San Francisco Giants Solo Homer Streak Concerning, but Big Improvement

May 12, 2017; San Francisco, CA, USA; San Francisco Giants catcher Buster Posey (28) hits a walk off home run during the seventeenth inning of the game against the Cincinnati Reds at AT&T Park. Mandatory Credit: Ed Szczepanski-USA TODAY Sports
May 12, 2017; San Francisco, CA, USA; San Francisco Giants catcher Buster Posey (28) hits a walk off home run during the seventeenth inning of the game against the Cincinnati Reds at AT&T Park. Mandatory Credit: Ed Szczepanski-USA TODAY Sports /

The San Francisco Giants have found their power stroke, and even though it’s mostly been limited to solo home runs, it’s still a huge improvement.

The San Francisco Giants have played their best baseball of the season over the past week, and a 5-2 homestand can certainly be partially attributed to a surprising surge in power. They took three out of four against the Cincinnati Reds and followed by taking two of three from the Los Angeles Dodgers, and the team hit at least one home run in all seven games.

The Giants’ streak stretches a bit farther back as well, extending to the team’s series in New York against the Mets. The team hit four home runs in the Big Apple, at least one in all three games, making their home run streak a quite respectable 10 games.

This uptick in home run power has seemingly come out of nowhere. It was almost as if the team couldn’t buy a home run in April, hitting just 16 out of the park in 26 games for the month to rank 29th in baseball and last in the National League. They did most of their damage in the first week or so of the month, as well. In the last 19 games of April,  San Francisco left the park just seven times.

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May has been a different story for the team. In just 16 games this month, they’ve surpassed the home run total from last month, hitting 17 out of the park. That ranks them tied for 17th in baseball and ninth in the NL.

But the problem lies in how the Giants are hitting those home runs. The solo home run has been their longball of choice, and it is cause for concern. Of their 17 home runs this month, 15 have been of the single-run variety. Of their 33 home runs over the course of the entire season, 27 have been worth one run. Five of the six other home runs have been two-run shots.

All 10 home runs hit on the homestand were solo homers, and they’ve hit 13 one-run jobs in a row. The last non-solo home run came off the bat of Hunter Pence, who took Jacob deGrom deep for two runs in the first inning of their series opener in New York.

The Giants’ lack of power with runners on base is quite confusing and a bit concerning. Their six home runs with runners on ranks last, and they are the only team in baseball without double-digit home runs in the category. They aren’t just having trouble hitting home runs with runners on, they’re having trouble hitting in those situations at all. Their .236 average with at least one duck on the pond is 26th, and their .319 slugging percentage is dead last.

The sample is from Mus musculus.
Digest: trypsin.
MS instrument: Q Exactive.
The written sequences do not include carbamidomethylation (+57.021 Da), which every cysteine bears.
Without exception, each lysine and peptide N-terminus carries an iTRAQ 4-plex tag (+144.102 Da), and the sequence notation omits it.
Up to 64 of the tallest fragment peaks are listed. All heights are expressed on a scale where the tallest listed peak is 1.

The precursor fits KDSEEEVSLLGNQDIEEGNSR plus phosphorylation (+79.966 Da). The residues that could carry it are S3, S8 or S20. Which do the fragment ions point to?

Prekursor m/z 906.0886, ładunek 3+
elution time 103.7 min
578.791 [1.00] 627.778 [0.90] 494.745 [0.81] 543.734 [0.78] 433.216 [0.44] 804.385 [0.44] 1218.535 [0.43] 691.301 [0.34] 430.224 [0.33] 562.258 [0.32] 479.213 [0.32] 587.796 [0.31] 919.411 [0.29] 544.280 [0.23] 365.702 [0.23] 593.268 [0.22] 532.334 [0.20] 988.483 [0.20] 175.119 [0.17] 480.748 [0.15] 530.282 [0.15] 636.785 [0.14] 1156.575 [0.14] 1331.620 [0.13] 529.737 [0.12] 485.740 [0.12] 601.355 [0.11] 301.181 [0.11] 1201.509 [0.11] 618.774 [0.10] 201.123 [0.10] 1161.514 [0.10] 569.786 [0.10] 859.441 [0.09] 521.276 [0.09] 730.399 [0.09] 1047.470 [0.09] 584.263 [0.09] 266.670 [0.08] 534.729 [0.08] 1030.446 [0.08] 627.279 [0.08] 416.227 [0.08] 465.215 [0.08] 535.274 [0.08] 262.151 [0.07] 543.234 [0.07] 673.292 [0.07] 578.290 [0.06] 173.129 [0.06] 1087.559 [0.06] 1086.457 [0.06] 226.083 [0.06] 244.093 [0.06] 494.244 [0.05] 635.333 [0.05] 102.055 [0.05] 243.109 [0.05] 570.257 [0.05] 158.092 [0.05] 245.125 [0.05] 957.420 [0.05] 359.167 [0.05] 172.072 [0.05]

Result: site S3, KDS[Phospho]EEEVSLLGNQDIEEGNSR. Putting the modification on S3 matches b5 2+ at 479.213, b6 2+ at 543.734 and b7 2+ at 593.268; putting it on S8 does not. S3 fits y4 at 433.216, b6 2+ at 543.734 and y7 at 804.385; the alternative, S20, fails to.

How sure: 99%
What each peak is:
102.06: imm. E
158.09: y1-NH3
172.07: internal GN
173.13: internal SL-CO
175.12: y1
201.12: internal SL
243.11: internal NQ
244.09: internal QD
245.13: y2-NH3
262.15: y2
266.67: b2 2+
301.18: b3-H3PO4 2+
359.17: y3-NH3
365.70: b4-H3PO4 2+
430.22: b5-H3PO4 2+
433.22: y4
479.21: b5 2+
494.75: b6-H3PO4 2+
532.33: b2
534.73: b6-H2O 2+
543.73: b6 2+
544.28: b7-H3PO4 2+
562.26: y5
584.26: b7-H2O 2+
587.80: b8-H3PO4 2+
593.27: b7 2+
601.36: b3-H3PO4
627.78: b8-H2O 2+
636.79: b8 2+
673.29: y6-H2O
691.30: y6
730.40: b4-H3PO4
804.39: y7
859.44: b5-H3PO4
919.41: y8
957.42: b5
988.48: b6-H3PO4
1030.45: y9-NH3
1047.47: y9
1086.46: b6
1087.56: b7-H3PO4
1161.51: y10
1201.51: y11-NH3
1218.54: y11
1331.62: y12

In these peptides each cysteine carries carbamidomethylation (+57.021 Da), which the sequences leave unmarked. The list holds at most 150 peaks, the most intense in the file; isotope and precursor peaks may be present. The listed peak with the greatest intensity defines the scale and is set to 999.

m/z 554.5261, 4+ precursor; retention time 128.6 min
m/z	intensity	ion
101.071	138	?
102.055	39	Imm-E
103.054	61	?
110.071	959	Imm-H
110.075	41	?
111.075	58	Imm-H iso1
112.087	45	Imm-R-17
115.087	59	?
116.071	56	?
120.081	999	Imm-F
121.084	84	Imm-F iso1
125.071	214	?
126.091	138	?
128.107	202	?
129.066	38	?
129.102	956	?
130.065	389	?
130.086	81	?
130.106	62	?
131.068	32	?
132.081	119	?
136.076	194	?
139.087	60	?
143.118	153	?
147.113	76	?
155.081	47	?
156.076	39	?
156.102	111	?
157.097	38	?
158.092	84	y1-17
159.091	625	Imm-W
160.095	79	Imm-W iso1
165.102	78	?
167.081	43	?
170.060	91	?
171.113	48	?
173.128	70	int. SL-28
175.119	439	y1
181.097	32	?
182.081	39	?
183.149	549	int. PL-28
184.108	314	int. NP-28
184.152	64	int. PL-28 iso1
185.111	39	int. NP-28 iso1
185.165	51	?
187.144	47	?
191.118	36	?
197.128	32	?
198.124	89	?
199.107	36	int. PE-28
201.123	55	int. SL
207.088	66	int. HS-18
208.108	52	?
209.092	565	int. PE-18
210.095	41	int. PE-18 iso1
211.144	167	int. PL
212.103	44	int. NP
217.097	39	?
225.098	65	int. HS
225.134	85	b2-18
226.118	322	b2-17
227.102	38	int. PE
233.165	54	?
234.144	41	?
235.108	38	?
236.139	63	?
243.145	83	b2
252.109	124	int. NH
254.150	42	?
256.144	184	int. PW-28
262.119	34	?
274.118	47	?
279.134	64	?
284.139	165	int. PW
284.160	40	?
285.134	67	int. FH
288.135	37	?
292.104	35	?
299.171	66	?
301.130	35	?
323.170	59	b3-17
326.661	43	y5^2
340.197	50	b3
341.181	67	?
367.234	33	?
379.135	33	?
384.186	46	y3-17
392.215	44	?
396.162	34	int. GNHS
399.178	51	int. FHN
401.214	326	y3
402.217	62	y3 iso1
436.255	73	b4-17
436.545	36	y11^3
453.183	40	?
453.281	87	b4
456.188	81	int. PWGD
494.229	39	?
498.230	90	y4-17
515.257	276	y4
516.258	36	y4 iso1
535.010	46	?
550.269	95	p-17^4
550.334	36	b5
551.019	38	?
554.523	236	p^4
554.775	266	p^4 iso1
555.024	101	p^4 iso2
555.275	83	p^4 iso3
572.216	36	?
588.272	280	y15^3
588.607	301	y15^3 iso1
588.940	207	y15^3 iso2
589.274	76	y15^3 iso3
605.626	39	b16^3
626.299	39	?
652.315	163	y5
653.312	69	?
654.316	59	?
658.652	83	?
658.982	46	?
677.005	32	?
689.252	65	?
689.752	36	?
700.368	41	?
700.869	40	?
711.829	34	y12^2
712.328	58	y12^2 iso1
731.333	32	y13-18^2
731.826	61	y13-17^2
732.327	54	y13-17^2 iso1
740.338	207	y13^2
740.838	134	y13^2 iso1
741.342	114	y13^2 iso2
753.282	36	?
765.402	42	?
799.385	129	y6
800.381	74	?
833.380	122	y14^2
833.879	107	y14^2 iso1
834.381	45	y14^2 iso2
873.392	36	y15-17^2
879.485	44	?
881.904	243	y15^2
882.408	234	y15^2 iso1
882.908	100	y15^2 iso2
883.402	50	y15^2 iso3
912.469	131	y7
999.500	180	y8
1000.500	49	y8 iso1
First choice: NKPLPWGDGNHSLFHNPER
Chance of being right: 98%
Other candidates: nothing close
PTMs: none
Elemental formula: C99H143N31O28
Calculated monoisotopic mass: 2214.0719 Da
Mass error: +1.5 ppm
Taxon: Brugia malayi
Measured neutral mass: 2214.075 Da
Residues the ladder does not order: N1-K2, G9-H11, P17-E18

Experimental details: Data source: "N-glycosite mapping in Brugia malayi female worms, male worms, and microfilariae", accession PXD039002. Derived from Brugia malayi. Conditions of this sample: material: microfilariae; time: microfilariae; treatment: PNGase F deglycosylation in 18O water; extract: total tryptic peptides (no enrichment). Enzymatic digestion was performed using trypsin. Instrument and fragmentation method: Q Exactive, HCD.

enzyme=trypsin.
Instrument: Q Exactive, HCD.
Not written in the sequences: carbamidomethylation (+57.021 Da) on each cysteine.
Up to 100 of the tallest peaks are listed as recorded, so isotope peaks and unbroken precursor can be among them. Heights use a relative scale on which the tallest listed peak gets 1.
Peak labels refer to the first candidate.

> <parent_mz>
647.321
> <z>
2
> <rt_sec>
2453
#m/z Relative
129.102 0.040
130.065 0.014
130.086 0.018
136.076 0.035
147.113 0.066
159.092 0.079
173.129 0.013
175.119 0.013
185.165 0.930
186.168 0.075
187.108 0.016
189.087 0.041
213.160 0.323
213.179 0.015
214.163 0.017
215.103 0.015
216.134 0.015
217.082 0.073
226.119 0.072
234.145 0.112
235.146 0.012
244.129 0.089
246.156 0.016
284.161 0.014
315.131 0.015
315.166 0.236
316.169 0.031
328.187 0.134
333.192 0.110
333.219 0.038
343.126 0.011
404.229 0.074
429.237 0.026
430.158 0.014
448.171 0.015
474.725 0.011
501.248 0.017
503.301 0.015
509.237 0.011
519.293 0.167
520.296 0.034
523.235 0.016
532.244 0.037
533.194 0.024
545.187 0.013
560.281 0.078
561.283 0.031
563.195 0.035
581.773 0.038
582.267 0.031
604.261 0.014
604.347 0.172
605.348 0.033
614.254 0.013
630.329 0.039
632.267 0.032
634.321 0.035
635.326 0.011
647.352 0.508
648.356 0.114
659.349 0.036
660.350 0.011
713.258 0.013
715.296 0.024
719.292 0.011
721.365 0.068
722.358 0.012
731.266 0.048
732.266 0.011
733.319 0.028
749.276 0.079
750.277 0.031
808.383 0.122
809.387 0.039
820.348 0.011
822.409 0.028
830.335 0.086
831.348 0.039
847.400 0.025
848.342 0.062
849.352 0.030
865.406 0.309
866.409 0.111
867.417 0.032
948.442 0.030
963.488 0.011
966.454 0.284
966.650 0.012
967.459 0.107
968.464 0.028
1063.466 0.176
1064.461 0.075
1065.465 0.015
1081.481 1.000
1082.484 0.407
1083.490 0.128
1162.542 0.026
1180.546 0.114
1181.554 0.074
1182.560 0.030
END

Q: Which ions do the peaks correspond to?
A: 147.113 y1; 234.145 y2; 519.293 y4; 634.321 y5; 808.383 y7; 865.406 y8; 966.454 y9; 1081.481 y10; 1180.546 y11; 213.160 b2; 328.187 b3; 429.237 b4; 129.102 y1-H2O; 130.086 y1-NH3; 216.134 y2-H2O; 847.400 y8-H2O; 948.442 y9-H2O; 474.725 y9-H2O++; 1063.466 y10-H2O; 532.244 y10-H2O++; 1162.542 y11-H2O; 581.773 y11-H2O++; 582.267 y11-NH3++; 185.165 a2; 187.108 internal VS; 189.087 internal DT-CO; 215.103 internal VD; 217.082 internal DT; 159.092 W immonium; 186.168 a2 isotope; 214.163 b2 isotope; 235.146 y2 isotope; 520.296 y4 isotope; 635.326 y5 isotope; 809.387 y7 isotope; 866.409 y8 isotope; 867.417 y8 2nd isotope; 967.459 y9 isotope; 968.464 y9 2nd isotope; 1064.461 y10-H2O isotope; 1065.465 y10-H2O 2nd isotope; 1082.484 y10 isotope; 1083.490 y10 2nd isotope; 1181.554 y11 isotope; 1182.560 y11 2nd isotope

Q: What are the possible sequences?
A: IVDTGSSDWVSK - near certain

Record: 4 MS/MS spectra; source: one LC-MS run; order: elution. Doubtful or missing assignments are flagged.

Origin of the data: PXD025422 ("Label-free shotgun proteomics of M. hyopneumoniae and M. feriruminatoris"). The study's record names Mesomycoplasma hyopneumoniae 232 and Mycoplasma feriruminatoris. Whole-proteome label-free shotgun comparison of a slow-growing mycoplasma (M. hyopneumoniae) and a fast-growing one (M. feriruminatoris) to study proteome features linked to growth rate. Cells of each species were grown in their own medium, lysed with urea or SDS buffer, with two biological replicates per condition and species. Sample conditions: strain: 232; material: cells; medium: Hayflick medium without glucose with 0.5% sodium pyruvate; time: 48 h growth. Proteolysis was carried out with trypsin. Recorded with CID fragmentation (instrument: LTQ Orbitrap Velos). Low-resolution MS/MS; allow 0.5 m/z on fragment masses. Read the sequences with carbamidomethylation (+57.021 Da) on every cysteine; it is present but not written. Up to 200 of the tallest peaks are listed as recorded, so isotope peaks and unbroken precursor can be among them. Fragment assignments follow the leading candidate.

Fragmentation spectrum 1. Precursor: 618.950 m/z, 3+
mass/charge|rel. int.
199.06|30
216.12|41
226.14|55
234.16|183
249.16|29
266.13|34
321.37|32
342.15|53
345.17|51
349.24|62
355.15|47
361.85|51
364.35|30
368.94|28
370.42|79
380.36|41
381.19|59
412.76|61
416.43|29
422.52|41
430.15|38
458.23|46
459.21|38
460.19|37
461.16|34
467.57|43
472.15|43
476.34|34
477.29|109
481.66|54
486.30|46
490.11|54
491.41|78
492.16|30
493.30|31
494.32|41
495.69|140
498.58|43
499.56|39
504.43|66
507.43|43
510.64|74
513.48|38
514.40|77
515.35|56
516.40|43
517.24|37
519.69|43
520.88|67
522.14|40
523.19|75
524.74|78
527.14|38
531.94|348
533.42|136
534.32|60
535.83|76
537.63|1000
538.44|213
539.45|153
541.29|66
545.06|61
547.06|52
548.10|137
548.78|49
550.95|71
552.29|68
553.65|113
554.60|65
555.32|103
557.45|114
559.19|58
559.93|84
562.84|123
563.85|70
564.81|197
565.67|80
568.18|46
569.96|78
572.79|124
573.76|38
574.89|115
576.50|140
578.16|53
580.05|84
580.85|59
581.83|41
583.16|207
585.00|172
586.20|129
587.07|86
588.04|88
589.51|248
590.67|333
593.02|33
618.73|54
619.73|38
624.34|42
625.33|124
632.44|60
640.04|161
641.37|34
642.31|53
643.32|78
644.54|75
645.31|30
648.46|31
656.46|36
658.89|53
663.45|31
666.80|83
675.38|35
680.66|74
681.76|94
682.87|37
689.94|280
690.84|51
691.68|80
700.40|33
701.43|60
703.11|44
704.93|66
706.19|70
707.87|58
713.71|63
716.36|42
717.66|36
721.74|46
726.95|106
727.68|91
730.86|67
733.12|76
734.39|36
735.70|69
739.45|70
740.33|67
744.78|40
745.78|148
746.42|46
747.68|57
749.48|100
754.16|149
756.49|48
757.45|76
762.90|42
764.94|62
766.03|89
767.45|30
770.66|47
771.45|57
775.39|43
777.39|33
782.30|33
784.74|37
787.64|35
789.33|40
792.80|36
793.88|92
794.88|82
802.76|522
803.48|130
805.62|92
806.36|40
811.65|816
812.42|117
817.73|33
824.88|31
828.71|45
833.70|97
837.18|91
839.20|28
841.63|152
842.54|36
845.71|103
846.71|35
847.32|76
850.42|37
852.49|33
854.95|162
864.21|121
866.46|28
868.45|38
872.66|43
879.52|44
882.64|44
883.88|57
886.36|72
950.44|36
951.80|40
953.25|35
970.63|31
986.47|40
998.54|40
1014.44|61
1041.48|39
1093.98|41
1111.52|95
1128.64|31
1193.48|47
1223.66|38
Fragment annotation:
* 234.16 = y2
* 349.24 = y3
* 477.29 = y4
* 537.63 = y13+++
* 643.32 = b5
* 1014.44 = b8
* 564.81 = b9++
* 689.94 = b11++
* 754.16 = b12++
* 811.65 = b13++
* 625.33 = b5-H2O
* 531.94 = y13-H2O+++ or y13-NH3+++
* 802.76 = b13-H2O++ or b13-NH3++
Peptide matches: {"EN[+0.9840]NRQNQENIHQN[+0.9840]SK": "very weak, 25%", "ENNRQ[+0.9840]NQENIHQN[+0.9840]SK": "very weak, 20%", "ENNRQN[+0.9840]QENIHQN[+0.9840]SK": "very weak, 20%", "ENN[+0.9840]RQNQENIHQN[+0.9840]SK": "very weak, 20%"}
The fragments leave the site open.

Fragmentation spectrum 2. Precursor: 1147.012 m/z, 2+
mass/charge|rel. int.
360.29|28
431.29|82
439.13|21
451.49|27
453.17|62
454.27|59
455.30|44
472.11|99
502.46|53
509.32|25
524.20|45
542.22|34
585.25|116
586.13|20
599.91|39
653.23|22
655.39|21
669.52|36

With runners in scoring position, the team’s average ticks up to .241 (good for 20th), but they still have just three home runs in such situations. The Kansas City Royals, the least-potent offense in baseball, have hit four with runners in scoring position.

In 42 games, the Giants don’t have a three-run home run, and have one grand slam. That one came off the bat of Brandon Belt on April 7th as part of a two-dinger day.

But for a team that has struggled so badly to score runs at multiple points this season, and barely left the park at all for a long stretch in April, the fact that they’re hitting home runs at all is a vast improvement. Hitting solo home runs is much, much better than simply not hitting home runs at all.

Buster Posey‘s power surge may be the most impressive of all. After hitting just one home run in April, and three extra-base hits total, Posey has found his homer stroke with a shortened stride in his swing that has worked wonders. He’s hit six home runs in 15 May games, including a pair over this past homestand, the most prominent being his 17th-inning walk-off blast against the Reds in a game where he was in the squat to catch 269 pitches.

Brandon Belt has also joined Posey in this home run chase, hitting four on the homestand to pass Posey’s seven on the season with eight. A season after the Giants didn’t have a single 20-home run hitter for the first time since 2008, both Belt and Posey are well beyond pace to pass 20. Belt’s eight puts him on pace to squeak past 30, which would make him the team’s first 30-home run man since the great Barry Bonds hit 45 in 2004.

So yes, it is confounding and concerning for a team to stick so exclusively to hitting solo home runs. But there is no denying that it can be called a major improvement, and a big part of their recent success.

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Even though Belt, Posey, Denard Span, Justin Ruggiano, and Eduardo Nuñez combined for 10 solo home runs on the homestand, each and every one of those home runs felt good. They felt that way because for so long, home runs weren’t part of the Giants’ arsenal at all. Three-run home runs are great for a team, but solo home runs are better than no one home runs at all.